Another way of looking at it is the extent of environmental damage that comes with fossil fuels which means this cannot be sustained in the long-run (MacKay, 2008). Even though some opponents of this view argues that technological advancements are taking care of the global depletion, most agrees this will only be delayed. It is therefore imperative that the world move towards getting renewable sources of energy as the discrepancy between the demand and supply of fossil fuels continues to rise.
Renewable energy sources are better solutions as they are not depleted and their environmental impact is minimal. Solar power, wind power among other non-renewable energy sources need to be exploited if civilization as we know it is to survive.
The fossil fuels are being depleted at a fast rate calling for use of renewable energy sources as an alternative. However, the move to renewable energy sources is driven more by the costs and risks associated with fossil fuels. The world is becoming conscious of the hidden costs that comes with fossil fuels including human health problems, land damage as well as environmental degradation.
The cost that is normally considered includes labor costs, transportation and materials, which means the price paid for fuel is only inclusive of these costs (Inman, 2013). If the hidden cost of the fossil fuels were to be factored in, the cost would be huge and people would not afford. Realization of these costs, which is already happening, will lead to countries moving to renewable energies, which have no such costs (Chu & Majumdar, 2012).
This means migrating to renewable sources need not necessary to be driven by lack of their supply, as they would still take long to become depleted, but rather due to cost and risks involved. Some other risks that comes with fossil fuels includes global warming which comes from carbon dioxide emitted by burning of fossil fuel and which traps heat in the earth’s atmosphere. Air pollution, land and water pollution are other risks that will drive people to using renewable energy sources.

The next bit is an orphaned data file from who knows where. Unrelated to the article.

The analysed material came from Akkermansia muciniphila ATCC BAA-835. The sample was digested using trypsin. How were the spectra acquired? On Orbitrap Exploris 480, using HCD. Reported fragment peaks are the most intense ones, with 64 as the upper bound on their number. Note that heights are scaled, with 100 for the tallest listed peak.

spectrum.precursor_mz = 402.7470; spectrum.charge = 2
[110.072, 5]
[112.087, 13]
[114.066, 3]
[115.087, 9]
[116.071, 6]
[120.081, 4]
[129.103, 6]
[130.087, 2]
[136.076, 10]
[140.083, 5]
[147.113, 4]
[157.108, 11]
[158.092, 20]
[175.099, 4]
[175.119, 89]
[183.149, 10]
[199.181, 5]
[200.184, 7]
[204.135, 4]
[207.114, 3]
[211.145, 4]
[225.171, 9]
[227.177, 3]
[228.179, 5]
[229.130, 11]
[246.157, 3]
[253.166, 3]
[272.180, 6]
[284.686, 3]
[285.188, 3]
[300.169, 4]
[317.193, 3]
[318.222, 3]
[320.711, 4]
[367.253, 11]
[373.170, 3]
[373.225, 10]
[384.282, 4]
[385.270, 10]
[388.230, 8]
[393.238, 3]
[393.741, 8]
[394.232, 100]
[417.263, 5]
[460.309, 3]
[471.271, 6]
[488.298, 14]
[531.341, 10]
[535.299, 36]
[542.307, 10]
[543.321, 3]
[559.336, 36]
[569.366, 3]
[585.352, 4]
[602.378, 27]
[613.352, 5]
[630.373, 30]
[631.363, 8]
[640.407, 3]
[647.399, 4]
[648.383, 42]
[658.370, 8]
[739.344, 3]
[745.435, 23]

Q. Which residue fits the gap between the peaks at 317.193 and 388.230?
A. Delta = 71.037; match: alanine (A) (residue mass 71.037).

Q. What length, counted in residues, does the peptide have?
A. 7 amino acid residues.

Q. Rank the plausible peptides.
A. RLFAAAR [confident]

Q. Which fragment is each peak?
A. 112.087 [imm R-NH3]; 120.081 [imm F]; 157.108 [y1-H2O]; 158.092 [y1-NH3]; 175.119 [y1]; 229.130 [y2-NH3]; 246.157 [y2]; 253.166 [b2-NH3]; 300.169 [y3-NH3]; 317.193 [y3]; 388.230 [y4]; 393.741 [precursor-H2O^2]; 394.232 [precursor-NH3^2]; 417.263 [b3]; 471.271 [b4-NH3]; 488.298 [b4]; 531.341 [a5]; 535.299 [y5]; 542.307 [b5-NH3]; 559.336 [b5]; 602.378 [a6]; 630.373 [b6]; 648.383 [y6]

I agree with Michael Webber that energy water and food problems are interdependent and need to be solved together. These are very critical resources as it would be impossible to survive without any of them. While water is required in growing of crops to be used for food, it is only through the use of energy that the water can be pumped to the farm. Water can be used as a source of energy and therefore this cycle goes on and on.
This therefore implies that strains on one have an endangering impact on the other. Solving these problems in an integrated way would therefore be the best way of handling these issues. To solve this problem what is required is through the use of landscape approach where there will be an understanding that natural resources are shared and therefore inspire competing demands of addressing the issues.
For instance, there would be ecologically friendly farming ways that would preserve source of obtaining clean water for various users (Bazilian, et al. 2011).
Bazilian, M., Rogner, H., Howells, M., Hermann, S., Arent, D., Gielen, D., … & Yumkella, K. K. (2011). Considering the energy, water and food nexus: Towards an integrated modelling approach. Energy Policy, 39(12), 7896-7906.
Chu, S., & Majumdar, A. (2012). Opportunities and challenges for a sustainable energy future. nature, 488(7411), 294-303.
Clarke, R. (2013). Water: the international crisis. Routledge.
Inman, M. (2013). The true cost of fossil fuels. Scientific American, 308(4), 58-61.
MacKay, D. (2008). Sustainable Energy-without the hot air. UIT Cambridge.
Marlow, H. J., Hayes, W. K., Soret, S., Carter, R. L., Schwab, E. R., & Sabaté, J. (2009). Diet and the environment: does what you eat matter?. The American journal of clinical nutrition, 89(5), 1699S-1703S.